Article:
Once again the cancer diagnosis of a well-known national figure – in this case Sen. Ted Kennedy – has sparked a flurry of interest in efforts to treat and cure this frustrating, complex and deadly illness. One of the most promising areas of research involves a group of chemicals whose origins may seem shocking.

 

The chemicals, called cannabinoids, are the active components in marijuana.

 

Yes, marijuana, the very same drug that seems to generate endless controversy here and abroad, and that our government still claims causes cancer – a claim that appears to stand reality on its head.

 

The first solid data showing the anticancer effects of cannabinoids was developed by U.S. government researchers and published in the Journal of the National Cancer Institute back in 1975. The scientists found that THC, the component that produces marijuana's "high," inhibits the growth of lung cancer cells in the test tube and in mice.

 

In a world that made sense, this discovery would have set off a frenzy of new research. After all, President Richard Nixon had declared "war on cancer" just a few years before, and vast sums of money were being spent investigating new approaches. But Nixon had also declared "war on drugs," with marijuana at the top of the demon-drugs list, so our government – by far the world's largest source of medical research funding – never pursued these remarkable findings. Research ground to a near-complete halt until the late 1990s.

 

Since then, THC and other marijuana components have been shown to block growth not only of lung tumors but a variety of other cancers, including leukemia, lymphoma and cancers of the breast and skin. These effects seem to occur through a variety of different cellular mechanisms.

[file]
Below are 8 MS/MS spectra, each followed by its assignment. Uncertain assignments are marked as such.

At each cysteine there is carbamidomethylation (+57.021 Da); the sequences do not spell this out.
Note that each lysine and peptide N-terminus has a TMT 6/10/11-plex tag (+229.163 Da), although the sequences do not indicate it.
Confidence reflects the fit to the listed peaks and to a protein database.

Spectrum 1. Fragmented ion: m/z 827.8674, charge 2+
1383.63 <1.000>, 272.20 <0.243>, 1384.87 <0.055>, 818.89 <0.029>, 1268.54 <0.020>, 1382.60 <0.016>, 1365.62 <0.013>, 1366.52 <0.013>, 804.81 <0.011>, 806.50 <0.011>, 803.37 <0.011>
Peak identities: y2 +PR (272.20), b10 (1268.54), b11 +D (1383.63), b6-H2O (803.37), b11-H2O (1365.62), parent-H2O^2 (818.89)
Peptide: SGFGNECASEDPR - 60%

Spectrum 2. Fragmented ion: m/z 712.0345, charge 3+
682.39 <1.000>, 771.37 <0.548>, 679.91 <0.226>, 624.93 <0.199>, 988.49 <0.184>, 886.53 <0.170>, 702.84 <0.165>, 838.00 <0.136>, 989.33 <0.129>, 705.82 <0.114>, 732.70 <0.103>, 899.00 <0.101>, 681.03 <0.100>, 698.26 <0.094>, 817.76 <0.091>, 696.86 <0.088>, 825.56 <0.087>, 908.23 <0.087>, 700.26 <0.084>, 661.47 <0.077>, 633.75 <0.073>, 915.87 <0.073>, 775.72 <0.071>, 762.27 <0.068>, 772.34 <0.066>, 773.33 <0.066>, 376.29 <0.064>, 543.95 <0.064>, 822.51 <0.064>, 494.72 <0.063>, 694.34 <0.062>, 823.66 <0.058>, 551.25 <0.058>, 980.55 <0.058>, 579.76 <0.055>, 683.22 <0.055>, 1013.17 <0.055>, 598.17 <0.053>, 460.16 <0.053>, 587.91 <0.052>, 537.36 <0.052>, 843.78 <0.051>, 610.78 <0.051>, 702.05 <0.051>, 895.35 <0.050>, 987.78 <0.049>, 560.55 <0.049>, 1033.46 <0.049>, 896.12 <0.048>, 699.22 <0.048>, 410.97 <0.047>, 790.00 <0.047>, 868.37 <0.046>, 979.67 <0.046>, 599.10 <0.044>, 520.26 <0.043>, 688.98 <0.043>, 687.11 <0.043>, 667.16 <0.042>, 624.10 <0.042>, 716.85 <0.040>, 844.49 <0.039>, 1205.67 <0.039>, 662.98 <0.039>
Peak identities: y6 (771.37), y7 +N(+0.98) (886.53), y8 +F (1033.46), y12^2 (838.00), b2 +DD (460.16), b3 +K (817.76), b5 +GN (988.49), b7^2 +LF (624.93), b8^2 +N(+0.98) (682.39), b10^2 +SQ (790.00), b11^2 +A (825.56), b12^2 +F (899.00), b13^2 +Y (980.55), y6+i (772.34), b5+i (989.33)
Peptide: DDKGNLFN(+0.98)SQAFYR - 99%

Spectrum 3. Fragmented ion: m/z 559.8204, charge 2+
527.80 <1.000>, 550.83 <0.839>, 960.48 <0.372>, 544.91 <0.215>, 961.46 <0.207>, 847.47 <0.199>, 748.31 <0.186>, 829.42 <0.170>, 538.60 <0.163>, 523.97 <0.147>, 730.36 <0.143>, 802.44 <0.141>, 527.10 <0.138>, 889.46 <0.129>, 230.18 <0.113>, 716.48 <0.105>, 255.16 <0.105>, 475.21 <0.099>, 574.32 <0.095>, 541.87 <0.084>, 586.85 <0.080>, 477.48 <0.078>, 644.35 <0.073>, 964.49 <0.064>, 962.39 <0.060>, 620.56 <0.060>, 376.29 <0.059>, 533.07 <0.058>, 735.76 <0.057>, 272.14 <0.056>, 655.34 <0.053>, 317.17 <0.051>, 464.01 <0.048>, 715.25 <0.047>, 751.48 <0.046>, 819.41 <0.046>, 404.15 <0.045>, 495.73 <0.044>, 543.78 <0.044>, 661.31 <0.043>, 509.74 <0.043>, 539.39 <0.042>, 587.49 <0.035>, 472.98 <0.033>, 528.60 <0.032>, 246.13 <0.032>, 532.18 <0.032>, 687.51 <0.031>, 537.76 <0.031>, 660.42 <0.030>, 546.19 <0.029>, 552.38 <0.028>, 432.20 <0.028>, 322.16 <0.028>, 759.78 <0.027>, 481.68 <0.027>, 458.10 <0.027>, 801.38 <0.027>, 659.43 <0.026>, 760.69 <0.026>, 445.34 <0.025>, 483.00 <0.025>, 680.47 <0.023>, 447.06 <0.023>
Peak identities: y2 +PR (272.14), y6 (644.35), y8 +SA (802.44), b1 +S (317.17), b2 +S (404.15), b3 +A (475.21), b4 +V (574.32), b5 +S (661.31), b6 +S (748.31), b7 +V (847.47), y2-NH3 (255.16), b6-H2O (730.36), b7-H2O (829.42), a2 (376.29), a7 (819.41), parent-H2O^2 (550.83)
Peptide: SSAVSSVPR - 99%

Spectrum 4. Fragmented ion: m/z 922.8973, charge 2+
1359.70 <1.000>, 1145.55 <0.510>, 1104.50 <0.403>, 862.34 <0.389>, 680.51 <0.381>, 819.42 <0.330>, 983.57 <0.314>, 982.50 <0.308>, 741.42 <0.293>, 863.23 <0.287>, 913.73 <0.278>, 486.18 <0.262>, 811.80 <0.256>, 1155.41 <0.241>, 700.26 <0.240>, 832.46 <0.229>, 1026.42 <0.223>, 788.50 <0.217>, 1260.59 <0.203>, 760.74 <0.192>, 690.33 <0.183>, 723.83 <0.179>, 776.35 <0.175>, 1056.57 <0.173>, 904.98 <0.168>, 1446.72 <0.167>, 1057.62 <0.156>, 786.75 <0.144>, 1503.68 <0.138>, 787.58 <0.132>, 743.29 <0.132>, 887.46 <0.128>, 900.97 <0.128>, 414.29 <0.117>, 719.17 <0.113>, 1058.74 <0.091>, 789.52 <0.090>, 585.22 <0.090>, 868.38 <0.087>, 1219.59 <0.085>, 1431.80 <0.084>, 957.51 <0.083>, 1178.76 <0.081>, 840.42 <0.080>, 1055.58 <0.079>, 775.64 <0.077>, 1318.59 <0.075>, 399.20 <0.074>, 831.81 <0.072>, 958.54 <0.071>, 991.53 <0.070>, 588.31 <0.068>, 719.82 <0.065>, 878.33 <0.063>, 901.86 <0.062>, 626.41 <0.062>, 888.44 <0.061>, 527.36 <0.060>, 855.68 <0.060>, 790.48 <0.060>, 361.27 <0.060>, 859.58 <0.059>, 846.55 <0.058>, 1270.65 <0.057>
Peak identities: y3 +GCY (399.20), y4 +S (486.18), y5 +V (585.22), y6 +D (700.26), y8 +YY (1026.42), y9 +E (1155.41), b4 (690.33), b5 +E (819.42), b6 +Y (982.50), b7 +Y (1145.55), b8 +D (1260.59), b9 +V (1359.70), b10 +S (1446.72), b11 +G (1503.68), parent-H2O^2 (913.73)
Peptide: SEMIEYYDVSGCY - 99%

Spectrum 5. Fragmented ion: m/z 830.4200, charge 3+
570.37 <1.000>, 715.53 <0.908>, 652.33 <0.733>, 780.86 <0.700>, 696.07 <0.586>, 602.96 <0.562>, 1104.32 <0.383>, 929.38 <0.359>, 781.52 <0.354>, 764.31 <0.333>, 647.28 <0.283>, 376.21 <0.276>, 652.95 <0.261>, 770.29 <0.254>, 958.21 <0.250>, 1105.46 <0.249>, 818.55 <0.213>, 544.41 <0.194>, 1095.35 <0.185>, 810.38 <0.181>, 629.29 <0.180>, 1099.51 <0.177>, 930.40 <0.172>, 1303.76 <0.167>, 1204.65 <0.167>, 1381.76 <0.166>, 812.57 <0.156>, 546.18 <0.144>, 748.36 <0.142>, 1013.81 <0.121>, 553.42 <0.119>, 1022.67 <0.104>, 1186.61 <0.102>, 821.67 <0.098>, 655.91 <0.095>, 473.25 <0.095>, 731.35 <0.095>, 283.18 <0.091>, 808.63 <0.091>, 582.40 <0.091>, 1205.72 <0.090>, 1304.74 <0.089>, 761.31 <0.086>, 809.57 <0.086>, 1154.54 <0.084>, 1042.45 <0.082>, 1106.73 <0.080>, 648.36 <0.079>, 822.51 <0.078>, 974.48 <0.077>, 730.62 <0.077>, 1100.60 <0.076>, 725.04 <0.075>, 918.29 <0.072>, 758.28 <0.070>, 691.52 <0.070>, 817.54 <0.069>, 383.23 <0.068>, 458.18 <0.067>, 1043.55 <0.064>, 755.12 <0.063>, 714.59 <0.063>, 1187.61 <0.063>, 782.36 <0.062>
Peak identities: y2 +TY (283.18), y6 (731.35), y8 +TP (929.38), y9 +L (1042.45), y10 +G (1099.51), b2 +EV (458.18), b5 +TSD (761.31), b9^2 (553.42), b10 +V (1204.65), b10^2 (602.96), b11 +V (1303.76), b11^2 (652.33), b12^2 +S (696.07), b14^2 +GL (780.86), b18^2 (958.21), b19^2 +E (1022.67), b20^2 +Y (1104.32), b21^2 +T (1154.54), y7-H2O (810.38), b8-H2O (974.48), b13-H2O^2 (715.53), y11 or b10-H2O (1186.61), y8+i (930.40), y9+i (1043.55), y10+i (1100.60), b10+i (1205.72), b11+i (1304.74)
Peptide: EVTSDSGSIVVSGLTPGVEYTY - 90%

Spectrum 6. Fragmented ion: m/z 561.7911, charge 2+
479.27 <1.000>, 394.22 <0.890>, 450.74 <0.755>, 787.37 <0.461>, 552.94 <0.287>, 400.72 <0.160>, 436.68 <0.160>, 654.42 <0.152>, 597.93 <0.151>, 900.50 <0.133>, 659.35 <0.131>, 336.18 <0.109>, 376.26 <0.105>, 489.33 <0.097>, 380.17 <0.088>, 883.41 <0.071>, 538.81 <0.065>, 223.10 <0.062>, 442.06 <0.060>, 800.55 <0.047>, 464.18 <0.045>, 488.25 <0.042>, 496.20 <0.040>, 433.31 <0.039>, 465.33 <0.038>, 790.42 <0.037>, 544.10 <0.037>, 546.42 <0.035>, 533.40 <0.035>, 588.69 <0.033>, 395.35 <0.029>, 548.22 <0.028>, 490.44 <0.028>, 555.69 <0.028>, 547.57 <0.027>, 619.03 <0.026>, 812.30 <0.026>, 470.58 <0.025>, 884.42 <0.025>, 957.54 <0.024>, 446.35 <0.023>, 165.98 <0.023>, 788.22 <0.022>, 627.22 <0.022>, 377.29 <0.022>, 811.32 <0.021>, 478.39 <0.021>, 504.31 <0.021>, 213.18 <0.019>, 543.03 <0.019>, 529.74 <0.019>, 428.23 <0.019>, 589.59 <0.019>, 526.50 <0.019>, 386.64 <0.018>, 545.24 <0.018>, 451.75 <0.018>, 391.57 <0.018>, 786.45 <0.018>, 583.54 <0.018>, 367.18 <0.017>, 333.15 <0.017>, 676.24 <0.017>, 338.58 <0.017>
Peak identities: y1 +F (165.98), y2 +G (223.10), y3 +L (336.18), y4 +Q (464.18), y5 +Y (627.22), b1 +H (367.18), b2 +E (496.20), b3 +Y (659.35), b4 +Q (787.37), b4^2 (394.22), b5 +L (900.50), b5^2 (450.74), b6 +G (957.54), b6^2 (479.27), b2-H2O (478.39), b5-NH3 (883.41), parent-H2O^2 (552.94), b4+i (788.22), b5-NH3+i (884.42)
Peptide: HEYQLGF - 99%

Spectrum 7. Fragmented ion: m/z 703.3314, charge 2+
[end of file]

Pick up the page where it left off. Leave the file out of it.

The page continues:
As Spanish researcher Dr. Manuel Guzman, one of the world's leading experts in the field, wrote in a 2003 review in the journal Nature Reviews: Cancer, "Cannabinoids are selective antitumor compounds, as they can kill tumor cells without affecting their non-transformed counterparts. It is probable that cannabinoid receptors regulate cell-survival and cell-death pathways differently in tumor and nontumor cells."

 

That is exactly what you want in a cancer drug: Something that kills the malignant cells without harming healthy cells. It's because most chemotherapy drugs aren't selective enough that they cause such terrible nausea, vomiting, hair loss and other side effects.

 

One of the most fruitful areas of research has involved gliomas, the same type of brain tumor that Sen. Kennedy is battling. A search of PubMed, the U.S. government's medical database, using the search terms "cannabis" (the scientific name for marijuana), "cannabinoid" and "glioma" turned up 94 scientific journal articles, most of them published since 2000.

 

Most are lab or animal studies, demonstrating various mechanisms by which these marijuana chemicals kill glioma cells or stop glioma tumor growth. Amazingly, despite all this evidence, there has been only one, tiny, human study thus far, conducted by Dr. Guzman.

 

Guzman and colleagues injected THC directly into brain tumors in a handful of patients with recurring, inoperable gliomas – patients considered terminal. It was primarily a safety study, and the THC injections proved completely safe.

 

Although the researchers concluded that the injection method they used may not have adequately distributed the medicine to all parts of these large tumors, two patients seemed to show definite (albeit temporary) improvement due to the treatment. The researchers urge that additional trials testing THC and other cannabinoids in this and other types of tumors be undertaken.

 

This is an exciting area of research, but one that has been needlessly – and perhaps lethally – slowed down by the U.S. government's slavish devotion to anti-marijuana dogma. That most of the work testing these marijuana derivatives as anticancer drugs is occurring outside the United States is a sad commentary indeed.

 

Bruce Mirken, a longtime health journalist, is the Marijuana Policy Project's director of communications, www.mpp.org. Email him at bmirken@mpp.org.